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St. Louis stocks, down 30%, trail major indexes by a lot. Here’s why.

05 October 2020

(St, Louis Business Journal)

October 5,2020 (Greg Edwards)

St. Louis public company stocks fell further behind national indexes in the third quarter, unable to compete with the software and technology companies propelling U.S. markets.

The stocks of 34 companies based in St. Louis, or with a large presence here, fell 29.5% for the year through Sept. 30, according to the equally weighted Argent St. Louis Stock Index. That compared with gains of 4.1% in the S&P 500 and 24.5.% in the Nasdaq. The Dow Jones Industrial Average was down 2.7%.

What’s more, 30 of the 34 local stocks remain negative for the year.

It has been a persistent problem. St. Louis stocks were down 28.6% through the second quarter and 38.5% in the first quarter.

The main reason is that St. Louis has relatively few public companies in software and technology sectors in a year when companies such as Apple, Google, Microsoft and Amazon have been driving markets nationally. In addition, many of the St. Louis companies are in economically sensitive industries such as energy and financials.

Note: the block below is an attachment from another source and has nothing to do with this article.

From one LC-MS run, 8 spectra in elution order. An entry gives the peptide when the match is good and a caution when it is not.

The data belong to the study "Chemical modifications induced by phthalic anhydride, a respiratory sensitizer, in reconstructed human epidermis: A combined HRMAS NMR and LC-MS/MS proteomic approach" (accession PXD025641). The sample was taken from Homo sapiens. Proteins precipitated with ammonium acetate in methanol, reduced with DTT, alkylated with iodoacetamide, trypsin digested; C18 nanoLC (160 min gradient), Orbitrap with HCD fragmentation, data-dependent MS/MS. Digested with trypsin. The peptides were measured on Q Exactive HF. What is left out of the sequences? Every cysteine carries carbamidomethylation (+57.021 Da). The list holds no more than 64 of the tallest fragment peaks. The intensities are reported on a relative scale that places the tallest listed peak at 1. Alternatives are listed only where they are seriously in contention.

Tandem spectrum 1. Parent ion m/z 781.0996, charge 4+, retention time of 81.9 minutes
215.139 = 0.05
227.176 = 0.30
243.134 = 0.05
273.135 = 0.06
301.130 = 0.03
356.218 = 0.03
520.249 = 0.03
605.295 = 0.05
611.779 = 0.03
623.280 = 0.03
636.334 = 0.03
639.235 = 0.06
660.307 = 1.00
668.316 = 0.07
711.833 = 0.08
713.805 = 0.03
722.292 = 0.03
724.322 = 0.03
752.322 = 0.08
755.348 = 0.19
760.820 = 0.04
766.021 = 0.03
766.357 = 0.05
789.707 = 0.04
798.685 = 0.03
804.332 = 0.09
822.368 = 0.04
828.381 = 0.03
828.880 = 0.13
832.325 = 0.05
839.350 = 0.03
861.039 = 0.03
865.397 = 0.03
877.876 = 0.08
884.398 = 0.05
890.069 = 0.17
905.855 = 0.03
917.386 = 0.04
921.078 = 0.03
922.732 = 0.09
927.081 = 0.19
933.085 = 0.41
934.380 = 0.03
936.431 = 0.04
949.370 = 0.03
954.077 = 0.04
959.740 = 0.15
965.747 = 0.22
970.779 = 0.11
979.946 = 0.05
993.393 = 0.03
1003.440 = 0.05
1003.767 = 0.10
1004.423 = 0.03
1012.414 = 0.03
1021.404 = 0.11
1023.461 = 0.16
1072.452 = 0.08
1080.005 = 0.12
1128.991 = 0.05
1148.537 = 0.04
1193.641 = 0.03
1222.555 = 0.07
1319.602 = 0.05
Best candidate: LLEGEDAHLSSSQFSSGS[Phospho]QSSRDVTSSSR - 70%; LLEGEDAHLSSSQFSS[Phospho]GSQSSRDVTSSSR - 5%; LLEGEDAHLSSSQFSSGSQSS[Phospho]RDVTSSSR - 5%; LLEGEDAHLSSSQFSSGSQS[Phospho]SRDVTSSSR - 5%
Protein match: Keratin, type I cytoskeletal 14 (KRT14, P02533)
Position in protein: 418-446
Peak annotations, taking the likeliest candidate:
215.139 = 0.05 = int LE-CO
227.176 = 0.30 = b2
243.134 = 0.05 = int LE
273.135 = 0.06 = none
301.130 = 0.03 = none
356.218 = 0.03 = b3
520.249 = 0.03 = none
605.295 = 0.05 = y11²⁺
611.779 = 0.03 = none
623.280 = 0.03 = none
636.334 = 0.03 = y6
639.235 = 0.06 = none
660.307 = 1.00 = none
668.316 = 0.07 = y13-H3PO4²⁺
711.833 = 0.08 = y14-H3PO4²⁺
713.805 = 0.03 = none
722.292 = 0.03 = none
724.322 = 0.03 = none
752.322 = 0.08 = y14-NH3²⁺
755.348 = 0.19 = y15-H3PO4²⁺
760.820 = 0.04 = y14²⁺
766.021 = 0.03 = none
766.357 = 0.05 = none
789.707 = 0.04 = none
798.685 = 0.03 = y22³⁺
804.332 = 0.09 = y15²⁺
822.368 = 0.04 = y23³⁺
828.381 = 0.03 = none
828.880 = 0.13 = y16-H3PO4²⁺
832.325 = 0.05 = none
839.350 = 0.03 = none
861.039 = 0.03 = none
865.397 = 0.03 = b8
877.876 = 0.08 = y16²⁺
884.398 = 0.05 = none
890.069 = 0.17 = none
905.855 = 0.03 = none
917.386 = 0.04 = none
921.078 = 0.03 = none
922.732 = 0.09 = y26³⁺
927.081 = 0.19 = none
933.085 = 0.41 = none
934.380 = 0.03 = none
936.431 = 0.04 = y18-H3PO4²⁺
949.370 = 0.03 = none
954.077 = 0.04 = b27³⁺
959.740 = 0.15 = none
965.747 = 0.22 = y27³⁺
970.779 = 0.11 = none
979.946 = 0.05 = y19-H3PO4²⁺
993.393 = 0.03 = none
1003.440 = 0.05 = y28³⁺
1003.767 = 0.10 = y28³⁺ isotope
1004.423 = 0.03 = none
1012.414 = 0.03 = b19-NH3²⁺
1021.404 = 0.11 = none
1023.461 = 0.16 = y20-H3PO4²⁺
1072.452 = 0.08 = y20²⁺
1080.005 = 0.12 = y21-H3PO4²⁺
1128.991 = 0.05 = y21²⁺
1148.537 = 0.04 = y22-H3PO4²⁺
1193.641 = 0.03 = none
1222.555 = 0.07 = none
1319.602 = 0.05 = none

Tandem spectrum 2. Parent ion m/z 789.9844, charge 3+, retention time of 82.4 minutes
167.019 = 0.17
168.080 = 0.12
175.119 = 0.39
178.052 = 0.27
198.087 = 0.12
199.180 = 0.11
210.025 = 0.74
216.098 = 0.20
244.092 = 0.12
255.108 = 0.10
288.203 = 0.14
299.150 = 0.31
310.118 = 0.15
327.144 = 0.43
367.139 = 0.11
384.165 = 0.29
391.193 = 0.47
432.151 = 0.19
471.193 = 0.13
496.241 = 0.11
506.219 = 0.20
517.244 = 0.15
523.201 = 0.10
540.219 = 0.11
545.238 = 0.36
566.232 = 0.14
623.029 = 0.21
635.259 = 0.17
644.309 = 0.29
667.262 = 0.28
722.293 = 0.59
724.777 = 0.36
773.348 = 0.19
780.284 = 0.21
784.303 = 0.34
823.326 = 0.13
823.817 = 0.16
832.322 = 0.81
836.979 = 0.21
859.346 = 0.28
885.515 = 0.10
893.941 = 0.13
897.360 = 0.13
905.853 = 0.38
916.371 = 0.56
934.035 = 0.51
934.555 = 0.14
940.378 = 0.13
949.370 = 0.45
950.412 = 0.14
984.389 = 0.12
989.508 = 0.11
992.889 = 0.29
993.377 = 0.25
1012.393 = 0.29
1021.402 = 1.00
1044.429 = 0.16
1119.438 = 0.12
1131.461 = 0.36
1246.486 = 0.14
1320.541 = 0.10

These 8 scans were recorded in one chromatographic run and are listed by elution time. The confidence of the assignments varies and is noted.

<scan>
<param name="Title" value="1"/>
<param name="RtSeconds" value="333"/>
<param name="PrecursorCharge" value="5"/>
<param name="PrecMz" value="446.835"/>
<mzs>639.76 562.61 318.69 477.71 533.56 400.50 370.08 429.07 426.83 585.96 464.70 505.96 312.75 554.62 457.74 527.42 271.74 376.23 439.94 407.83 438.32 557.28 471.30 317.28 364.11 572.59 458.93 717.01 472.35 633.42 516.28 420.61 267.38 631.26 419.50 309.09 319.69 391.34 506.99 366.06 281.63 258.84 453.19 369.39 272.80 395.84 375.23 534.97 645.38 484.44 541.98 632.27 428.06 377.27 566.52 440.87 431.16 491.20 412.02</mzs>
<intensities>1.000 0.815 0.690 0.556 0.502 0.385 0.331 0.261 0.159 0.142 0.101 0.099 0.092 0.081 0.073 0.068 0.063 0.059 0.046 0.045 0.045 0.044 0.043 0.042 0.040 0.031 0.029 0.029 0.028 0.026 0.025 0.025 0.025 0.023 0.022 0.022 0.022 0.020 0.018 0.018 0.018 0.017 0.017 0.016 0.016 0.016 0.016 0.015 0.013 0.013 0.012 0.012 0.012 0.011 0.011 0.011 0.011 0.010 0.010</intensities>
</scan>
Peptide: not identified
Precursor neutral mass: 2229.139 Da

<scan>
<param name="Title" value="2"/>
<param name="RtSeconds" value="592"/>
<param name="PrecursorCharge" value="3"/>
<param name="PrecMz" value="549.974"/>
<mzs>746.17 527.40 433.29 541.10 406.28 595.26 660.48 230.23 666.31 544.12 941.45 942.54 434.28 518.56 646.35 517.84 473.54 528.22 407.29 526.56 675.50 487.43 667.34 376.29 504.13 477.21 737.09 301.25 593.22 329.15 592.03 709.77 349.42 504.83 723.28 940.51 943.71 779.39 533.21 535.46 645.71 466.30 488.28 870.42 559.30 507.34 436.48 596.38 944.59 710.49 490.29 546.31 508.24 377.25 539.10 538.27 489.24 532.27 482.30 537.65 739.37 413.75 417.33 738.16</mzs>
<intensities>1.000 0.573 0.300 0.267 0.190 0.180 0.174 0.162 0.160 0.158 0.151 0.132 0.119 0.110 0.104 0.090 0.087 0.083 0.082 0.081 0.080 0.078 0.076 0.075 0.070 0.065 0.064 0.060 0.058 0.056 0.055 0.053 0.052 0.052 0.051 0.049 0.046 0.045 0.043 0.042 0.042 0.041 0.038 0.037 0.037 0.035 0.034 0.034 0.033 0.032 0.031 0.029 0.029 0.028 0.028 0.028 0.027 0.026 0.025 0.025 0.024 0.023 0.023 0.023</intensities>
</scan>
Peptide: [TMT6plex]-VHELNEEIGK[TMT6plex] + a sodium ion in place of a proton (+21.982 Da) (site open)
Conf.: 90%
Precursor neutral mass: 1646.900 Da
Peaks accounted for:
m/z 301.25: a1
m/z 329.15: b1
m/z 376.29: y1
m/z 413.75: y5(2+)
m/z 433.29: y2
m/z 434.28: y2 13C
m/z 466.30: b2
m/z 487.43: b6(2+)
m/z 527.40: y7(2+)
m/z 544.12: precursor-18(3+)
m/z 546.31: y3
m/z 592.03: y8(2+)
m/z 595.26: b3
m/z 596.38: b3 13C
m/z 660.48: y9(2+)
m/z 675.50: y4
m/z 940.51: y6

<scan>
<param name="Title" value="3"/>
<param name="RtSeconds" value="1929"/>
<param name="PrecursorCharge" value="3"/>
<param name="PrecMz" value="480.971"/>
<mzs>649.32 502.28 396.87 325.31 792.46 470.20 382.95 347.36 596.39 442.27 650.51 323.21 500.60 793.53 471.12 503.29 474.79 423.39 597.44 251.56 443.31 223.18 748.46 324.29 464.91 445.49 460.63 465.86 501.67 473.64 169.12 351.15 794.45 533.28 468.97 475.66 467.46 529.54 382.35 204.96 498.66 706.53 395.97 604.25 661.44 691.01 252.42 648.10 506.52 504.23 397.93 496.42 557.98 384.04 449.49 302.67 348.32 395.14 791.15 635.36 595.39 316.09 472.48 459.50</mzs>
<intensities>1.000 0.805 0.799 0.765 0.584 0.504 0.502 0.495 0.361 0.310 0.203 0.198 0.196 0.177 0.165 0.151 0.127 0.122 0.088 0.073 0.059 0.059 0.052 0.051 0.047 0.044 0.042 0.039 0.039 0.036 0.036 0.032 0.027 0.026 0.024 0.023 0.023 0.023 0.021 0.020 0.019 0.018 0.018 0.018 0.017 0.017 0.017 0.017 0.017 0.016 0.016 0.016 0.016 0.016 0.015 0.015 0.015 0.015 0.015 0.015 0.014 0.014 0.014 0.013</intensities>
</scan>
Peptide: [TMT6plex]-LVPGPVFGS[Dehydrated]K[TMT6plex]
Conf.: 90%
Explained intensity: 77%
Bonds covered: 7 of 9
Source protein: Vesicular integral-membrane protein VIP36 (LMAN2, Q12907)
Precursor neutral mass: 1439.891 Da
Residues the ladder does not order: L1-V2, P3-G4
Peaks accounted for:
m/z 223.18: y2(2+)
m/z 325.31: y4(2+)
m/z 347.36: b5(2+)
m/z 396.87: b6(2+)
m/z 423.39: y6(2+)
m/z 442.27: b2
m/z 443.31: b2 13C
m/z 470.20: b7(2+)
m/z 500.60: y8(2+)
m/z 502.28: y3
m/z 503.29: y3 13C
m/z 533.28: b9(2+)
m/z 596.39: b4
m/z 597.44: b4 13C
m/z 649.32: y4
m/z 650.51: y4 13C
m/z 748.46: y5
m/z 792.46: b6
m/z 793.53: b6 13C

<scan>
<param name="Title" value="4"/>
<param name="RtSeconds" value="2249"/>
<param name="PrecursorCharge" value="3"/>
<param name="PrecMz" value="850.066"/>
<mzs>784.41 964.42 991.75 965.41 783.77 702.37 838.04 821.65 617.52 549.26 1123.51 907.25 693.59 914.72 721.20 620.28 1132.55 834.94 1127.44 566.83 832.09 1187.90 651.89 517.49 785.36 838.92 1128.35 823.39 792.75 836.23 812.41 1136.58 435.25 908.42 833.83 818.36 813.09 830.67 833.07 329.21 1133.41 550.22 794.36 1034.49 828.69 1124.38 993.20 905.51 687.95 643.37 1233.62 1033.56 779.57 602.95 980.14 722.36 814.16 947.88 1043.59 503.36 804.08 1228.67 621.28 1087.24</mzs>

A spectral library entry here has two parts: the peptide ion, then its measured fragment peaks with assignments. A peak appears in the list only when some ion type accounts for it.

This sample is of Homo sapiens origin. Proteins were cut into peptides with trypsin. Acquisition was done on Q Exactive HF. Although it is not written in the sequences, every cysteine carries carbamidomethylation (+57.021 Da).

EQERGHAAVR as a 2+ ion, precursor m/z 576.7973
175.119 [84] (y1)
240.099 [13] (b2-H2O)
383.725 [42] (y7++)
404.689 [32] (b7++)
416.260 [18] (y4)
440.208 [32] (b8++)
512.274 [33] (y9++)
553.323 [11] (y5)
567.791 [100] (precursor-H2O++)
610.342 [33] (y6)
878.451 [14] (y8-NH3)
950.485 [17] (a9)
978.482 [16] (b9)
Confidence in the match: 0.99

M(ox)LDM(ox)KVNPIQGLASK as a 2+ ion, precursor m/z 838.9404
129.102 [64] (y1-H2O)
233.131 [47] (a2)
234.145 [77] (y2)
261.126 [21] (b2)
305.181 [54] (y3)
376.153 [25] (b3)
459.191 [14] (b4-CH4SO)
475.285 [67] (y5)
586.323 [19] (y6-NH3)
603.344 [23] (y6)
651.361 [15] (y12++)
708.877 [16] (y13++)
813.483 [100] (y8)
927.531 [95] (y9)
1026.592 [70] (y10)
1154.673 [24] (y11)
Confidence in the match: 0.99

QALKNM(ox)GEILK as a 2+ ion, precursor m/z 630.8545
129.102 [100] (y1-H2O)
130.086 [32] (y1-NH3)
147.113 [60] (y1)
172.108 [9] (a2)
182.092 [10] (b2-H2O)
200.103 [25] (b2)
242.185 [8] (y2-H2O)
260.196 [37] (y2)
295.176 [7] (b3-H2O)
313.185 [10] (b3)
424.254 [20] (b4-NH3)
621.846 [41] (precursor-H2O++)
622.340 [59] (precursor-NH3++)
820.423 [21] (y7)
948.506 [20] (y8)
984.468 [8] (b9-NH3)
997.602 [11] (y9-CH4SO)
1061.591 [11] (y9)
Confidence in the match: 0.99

“The rebound in the stock market has not been distributed evenly since the March lows as the market’s performance has been concentrated in some of the larger growth stocks in the S&P 500,” said Scott Harrison, a portfolio manager at Argent Capital Management. “Many software and technology companies are hitting all-time highs as the disruption from the shutdown appears manageable and long-term investors expect accelerated demand for their services as some of the effects of work from home, virtual meetings, etc., continue.”

The best performers locally were Charter Communications Inc. (CHTR), up 28.7%; Bunzl (BZLFF), up 18.8%; Jacobs Engineering Group (J), up 3.3%; and Centene Corp. (CNC), down 7.2%.

“The top performing stocks in the St. Louis index for the quarter are in the information technology and consumer discretionary sectors,” Harrison said. “Charter was the top performer as its earnings are generally less economically sensitive, and they are seen as a virus ‘winner’ as more people stay home and need bandwidth to work from home effectively.”

The five worst performers were Peabody Energy (BTU), down 74.8%; Mallinckrodt (MNK), down 72.1%; Caleres (CAL), down 59.8%; Boeing Co. (BA), down 49.3%; and Enterprise Financial Services Corp. (EFSC), down 43.4%.

“The bottom performing stocks all tended to fall on the other end of the spectrum — energy and coal, financials and industrials,” Harrison said. “Peabody remains an underperformer as total energy demand suffered with offices, schools, and stores shut down as well as the shift from to natural gas and renewable power sources continues.”